However, the near stagnation of movement on the Western Front between the end of 1914 and the German breakthrough in March 1918 was not reflected elsewhere. The 1914-1918 War eventually involved over twenty nations as belligerence and fighting took place in many distant corners of the earth--in Macedonia, Mesopotamia and East Africa, for example. By far the most ambitious of these so-called 'sideshows' was in the Dardanelles, Turkey.
The amphibious landing by British (with a battalion from Newfoundland), French, Anzac and Indian troops took place on the Gallipoli Peninsula in April 1915. Although ostensibly aimed at capturing Constantinople (now Istanbul) it was partly a response to Russia's appeal for some action to distract a new enemy--Turkey--and gain an ice-free access to Russia. The Allied landings were made with great gallantry, the Lancashire Fusiliers earning 'six VC's before breakfast'; the Australian and New Zealand troops in particular made their mark at Gallipoli, where so many of them were to fight and die half a world away from their homelands.
The First Battles
Trapped on narrow beaches below cliffs that commanded the entire landing area and unable to move inland, the Allied force held on desperately throughout the entire summer. The fierce Turks were able to bring batteries of guns and machine guns to bear on the invaders below, who fought with their backs to the sea, burrowing as best they could into the rocks and sand. The Gallipoli Peninsula Campaign ended, its objects unattained, with the evacuation of the Anzacs in December 1915 and the British in January 1916.
The French and British also landed at Salonika, Greece, to support Serbia and counter Bulgaria. Despite much bitter fighting, very little strategic gain was made by opening this new front and it tied up over half a million troops (they were nicknamed the 'Gardeners of Salonika' by Clemenceau) who might have been better employed elsewhere.
There was perhaps more understandable logic in military operations aimed at defeating Turkey in Mesopotamia (now Iraq) and in Palestine (now Israel). While Colonel T. E. Lawrence ('Lawrence of Arabia') united and led the desert Arabs in a guerrilla war against the Turks, a conventional British and Australian army pushed north from the Suez Canal eventually to free Palestine.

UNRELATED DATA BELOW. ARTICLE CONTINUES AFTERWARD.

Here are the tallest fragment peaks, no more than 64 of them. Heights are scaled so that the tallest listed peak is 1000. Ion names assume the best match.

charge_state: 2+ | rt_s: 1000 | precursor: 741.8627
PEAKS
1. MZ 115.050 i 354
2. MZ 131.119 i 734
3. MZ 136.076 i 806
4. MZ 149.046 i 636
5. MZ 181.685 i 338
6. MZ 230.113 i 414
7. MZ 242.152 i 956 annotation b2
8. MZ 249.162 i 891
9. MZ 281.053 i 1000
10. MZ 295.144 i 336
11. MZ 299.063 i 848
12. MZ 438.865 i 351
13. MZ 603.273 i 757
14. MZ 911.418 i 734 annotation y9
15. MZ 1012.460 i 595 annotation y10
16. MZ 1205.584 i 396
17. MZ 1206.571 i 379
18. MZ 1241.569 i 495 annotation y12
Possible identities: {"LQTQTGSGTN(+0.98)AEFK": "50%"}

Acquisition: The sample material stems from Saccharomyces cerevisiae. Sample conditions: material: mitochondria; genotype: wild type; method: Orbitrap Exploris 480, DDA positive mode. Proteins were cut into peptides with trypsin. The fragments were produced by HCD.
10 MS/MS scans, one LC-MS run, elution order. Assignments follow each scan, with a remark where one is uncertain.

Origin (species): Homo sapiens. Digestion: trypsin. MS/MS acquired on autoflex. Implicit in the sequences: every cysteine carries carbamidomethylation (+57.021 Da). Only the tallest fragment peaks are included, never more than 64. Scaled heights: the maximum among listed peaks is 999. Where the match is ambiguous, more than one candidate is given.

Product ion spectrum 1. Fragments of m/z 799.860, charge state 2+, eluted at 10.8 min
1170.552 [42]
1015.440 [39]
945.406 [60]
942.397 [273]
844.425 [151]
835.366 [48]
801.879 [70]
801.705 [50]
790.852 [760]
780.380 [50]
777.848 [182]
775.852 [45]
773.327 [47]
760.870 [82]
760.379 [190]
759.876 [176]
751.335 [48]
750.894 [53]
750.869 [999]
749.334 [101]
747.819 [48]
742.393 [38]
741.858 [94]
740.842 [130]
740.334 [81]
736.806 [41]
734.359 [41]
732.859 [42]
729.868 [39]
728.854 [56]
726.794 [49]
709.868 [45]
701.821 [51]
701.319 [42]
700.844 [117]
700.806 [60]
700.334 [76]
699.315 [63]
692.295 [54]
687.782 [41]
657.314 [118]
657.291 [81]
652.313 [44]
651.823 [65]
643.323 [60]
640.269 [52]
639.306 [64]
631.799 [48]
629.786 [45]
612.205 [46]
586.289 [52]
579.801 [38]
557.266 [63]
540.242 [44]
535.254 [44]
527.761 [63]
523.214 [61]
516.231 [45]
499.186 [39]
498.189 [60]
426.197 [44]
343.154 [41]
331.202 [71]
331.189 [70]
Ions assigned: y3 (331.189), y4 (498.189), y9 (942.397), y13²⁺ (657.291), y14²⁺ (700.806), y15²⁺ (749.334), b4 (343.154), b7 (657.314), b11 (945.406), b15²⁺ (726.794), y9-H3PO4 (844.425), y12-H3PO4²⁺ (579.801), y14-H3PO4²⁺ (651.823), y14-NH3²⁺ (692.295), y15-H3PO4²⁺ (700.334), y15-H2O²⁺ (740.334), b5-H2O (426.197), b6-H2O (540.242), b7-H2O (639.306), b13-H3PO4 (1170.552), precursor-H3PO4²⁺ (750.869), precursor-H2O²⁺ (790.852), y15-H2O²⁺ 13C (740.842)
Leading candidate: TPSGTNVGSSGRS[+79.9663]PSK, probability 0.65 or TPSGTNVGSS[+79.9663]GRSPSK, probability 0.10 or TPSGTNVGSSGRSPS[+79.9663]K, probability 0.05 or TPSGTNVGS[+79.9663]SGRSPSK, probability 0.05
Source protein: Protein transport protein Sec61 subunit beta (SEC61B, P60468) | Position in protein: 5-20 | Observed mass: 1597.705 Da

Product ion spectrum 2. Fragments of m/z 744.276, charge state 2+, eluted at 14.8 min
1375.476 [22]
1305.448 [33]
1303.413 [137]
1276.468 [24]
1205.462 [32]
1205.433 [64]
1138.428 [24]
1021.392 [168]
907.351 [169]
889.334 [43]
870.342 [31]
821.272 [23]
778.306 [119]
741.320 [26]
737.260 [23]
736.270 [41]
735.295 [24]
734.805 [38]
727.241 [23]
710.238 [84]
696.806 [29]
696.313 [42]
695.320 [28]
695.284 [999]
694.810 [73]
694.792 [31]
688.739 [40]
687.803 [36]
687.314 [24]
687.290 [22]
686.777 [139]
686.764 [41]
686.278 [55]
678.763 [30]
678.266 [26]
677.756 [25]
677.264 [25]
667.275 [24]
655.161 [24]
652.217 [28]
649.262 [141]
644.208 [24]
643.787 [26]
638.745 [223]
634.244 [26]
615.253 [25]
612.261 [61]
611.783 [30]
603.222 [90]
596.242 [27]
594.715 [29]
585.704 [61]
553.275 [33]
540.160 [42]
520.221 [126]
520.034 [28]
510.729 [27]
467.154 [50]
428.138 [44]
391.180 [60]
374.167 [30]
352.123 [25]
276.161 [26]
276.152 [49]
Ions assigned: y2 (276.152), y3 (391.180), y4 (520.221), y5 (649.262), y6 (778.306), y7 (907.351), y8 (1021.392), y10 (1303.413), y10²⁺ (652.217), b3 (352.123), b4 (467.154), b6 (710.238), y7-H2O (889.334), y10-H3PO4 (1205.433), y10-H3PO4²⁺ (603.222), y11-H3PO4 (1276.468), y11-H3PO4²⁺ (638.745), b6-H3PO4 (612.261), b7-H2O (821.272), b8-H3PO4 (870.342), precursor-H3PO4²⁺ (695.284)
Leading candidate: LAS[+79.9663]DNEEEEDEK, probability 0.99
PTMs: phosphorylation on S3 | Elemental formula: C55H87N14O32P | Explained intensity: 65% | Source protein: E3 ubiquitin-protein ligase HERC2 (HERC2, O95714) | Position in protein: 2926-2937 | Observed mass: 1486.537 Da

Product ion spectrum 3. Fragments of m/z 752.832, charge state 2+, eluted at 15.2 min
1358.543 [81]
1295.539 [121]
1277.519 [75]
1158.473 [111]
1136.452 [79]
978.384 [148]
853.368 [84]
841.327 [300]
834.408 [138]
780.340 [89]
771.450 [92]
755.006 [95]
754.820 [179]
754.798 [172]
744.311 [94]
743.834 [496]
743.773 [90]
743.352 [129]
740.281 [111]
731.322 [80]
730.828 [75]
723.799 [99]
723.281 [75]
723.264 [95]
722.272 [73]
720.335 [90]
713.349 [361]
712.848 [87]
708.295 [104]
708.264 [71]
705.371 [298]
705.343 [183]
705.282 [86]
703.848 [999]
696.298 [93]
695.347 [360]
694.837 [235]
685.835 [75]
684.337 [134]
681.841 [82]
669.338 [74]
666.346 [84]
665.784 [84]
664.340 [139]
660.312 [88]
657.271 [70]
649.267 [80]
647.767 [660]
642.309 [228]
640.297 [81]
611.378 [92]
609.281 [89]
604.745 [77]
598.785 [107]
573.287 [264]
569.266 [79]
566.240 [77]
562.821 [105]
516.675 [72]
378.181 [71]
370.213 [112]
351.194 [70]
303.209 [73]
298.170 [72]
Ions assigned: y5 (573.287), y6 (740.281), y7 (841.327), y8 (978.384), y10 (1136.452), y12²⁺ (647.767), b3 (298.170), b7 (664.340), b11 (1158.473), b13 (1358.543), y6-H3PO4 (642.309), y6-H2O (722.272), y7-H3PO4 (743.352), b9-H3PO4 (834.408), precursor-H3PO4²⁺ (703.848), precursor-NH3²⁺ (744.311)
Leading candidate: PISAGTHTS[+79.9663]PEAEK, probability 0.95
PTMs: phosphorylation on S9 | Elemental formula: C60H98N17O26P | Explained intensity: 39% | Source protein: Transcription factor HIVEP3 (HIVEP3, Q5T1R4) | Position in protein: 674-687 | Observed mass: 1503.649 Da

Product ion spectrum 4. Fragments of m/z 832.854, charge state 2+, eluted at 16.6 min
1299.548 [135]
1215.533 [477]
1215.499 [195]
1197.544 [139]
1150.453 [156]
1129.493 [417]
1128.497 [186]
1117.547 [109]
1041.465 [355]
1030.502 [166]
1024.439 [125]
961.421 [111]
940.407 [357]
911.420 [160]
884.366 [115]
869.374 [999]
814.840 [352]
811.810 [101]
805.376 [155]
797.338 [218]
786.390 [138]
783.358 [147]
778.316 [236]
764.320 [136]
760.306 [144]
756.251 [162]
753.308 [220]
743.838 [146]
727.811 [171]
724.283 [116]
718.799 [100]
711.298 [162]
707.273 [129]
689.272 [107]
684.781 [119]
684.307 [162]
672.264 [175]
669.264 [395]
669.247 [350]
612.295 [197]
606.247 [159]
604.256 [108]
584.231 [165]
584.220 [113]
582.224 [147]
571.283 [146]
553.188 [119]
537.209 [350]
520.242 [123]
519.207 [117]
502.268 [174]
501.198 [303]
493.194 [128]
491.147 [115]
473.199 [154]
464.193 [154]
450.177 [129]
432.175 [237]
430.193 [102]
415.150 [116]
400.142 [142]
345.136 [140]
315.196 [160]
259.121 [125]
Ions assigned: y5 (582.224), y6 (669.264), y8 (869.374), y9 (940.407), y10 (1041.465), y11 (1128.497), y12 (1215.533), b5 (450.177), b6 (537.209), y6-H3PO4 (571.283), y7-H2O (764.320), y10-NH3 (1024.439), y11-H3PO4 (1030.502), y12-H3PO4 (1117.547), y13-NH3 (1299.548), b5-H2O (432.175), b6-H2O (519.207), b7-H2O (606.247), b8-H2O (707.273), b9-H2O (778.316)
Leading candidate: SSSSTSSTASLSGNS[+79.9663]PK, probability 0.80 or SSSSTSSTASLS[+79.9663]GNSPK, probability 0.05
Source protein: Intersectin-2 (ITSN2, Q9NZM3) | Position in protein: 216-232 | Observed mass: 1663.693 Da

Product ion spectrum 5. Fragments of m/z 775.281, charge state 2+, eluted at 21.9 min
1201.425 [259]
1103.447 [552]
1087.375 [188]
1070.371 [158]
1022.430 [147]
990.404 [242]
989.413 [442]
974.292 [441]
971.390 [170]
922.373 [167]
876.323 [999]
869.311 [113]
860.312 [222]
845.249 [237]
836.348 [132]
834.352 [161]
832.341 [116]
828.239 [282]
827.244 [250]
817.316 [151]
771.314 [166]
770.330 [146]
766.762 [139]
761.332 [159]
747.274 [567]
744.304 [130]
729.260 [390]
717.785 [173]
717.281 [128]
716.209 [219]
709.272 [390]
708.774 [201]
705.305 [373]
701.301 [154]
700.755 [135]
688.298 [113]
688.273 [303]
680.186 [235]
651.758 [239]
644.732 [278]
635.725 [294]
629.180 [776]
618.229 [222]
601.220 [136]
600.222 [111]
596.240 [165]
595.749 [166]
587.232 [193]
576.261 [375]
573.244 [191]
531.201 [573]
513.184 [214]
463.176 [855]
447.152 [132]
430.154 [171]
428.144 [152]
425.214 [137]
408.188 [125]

Things did not go so well at first in Mesopotamia where a British and Indian force surrendered after months of siege at Kut-al-Amara; its men died in great numbers as prisoners of war. However, by late 1917 Britain had taken Baghdad and driven the Ottoman forces out of Mesopotamia, which led to the eventual total defeat of Turkey and freedom for Middle East people from centuries of despotic rule.
British troops were also sent to northern Italy to help bolster the Italian fight against Austria, though these were men who could be ill-spared from the Western Front. The widespread French Army mutinies of 1917 had caused British and Commonwealth troops to take on an even heavier burden of fighting there, and during the year they had fought great battles, including those of Arras (which included the capture of Vimy Ridge), Messines and Third Ypres. It was these troops who eventually halted the spectacular German advance which started in March 1918 and drove the German forces back to the line which they held when the Armistice was signed on 11th November 1918. On that day the Emperor of Austria-Hungary abdicated, as had Kaiser Wilhelm a few days before.
A Glimpse at the End
By then revolution had broken out in Germany and the High Seas Fleet mutinied at Kiel. However, later stories about the collapse of German civilian morale 'stabbing Germany's soldiers in the back' simply do not bear close examination. The principal reason for the defeat of Germany was the tenacity and dogged courage of the British and Commonwealth troops and their astonishing advance in the last 100 days of the war. The USA declared war on Germany in April 1917 but did not have an effective army in France until over a year later. In time, US General John J. Pershing commanded over one and a half million troops whose presence was of enormous help to Allied morale. When their opportunity finally came Americans were able to demonstrate their valour in battle in the Meuse-Argonne, where they suffered 100,000 casualties during four weeks' fighting. Other battles were ahead for the Americans during the closing three months of the war, in which they lost a total of over 50,000 either killed or who died of wounds.
|The text on this page has been taken from Courage Remembered, by Kingsley Ward and Major Edwin Gibson.|